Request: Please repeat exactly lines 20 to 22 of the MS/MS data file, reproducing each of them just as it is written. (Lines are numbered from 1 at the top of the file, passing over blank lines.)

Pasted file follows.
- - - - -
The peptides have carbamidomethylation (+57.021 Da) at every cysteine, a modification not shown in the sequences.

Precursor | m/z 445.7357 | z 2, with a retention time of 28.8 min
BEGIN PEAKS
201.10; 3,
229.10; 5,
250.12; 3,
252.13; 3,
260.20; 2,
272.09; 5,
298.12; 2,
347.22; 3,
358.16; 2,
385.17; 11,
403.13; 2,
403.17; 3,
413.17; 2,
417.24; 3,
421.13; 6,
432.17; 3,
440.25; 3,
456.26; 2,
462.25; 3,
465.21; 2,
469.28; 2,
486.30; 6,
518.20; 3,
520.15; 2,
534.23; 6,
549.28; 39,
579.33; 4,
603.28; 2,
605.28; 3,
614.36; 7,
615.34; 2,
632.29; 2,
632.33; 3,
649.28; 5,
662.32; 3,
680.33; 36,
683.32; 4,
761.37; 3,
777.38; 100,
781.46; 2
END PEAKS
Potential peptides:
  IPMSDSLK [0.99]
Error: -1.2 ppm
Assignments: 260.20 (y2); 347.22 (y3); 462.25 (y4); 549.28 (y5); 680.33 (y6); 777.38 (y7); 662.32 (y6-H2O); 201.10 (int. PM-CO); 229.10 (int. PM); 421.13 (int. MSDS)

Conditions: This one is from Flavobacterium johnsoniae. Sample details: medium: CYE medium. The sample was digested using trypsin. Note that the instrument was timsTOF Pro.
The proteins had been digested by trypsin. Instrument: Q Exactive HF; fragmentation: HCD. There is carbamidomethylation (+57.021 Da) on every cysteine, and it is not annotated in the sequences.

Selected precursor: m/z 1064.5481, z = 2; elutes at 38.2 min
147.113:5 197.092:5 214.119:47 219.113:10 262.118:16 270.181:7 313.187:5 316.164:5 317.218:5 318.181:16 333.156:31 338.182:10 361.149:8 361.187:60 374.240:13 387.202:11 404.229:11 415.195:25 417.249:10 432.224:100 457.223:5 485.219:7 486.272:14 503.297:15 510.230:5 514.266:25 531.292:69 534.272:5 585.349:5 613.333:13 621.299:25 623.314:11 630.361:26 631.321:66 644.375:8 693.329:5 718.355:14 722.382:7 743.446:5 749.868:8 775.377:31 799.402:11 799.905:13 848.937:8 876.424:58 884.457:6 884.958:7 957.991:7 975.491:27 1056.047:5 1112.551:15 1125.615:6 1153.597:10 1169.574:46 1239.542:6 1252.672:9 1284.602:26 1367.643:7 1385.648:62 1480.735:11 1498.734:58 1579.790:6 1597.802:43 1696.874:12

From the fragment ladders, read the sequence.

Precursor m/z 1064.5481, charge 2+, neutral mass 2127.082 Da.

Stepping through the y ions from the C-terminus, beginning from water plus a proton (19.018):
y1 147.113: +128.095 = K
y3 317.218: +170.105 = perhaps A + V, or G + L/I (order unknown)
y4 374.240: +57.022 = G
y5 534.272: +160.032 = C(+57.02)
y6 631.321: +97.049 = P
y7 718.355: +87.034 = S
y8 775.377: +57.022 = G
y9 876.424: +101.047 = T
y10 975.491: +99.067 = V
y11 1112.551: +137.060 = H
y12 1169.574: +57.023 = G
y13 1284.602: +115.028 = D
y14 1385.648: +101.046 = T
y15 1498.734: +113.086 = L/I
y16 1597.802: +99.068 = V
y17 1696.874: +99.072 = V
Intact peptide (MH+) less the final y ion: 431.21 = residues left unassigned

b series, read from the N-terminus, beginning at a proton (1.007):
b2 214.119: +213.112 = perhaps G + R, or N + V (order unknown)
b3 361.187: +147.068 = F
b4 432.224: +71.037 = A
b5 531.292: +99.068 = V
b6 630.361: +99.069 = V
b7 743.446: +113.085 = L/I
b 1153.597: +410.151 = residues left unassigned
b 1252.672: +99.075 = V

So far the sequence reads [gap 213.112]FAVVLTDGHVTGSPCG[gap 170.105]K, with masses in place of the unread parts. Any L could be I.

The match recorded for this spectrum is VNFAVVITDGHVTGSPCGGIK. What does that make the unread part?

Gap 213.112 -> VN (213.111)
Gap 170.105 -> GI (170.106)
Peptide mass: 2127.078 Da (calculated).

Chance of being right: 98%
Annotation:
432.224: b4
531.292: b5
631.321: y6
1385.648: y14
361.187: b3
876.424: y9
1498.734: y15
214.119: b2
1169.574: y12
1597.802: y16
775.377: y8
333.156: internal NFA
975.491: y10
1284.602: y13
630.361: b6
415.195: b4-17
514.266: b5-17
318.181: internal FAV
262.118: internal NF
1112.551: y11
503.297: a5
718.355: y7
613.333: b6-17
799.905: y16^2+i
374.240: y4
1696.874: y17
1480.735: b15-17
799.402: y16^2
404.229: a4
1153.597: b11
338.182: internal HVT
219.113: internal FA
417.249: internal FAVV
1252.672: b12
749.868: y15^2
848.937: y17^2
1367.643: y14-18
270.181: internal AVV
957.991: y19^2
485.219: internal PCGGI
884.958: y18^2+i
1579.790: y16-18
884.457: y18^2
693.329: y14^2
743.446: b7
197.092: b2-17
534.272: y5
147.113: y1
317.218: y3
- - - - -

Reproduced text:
440.25; 3,
456.26; 2,
462.25; 3,